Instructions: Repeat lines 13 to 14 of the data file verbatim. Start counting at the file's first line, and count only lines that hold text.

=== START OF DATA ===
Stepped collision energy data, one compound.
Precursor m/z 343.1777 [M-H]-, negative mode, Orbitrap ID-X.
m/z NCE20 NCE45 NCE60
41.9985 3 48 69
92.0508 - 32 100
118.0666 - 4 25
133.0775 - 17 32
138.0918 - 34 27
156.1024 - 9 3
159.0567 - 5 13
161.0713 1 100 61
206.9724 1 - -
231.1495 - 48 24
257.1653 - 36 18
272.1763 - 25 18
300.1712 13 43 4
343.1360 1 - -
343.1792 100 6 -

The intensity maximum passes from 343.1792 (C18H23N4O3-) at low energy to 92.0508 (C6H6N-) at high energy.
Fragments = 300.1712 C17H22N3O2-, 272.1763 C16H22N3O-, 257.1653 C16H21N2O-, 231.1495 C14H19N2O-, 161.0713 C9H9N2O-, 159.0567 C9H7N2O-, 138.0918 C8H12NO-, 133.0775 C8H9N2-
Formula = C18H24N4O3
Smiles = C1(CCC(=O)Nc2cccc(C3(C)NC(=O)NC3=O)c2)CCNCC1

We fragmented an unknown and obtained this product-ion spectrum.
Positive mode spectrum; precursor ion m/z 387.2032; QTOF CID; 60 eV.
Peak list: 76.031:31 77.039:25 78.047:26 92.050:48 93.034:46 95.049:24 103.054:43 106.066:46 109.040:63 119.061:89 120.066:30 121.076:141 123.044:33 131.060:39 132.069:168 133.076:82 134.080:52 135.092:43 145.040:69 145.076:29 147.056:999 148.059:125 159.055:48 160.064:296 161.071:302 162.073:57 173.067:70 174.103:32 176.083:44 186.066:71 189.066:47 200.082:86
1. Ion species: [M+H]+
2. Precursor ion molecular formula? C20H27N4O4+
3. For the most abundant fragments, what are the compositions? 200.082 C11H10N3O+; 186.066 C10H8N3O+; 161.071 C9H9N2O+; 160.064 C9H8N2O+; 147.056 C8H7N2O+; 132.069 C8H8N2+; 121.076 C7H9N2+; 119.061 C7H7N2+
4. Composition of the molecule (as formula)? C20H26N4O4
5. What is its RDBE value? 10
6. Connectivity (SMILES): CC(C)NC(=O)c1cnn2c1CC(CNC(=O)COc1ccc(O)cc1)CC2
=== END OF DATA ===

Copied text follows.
231.1495 - 48 24
257.1653 - 36 18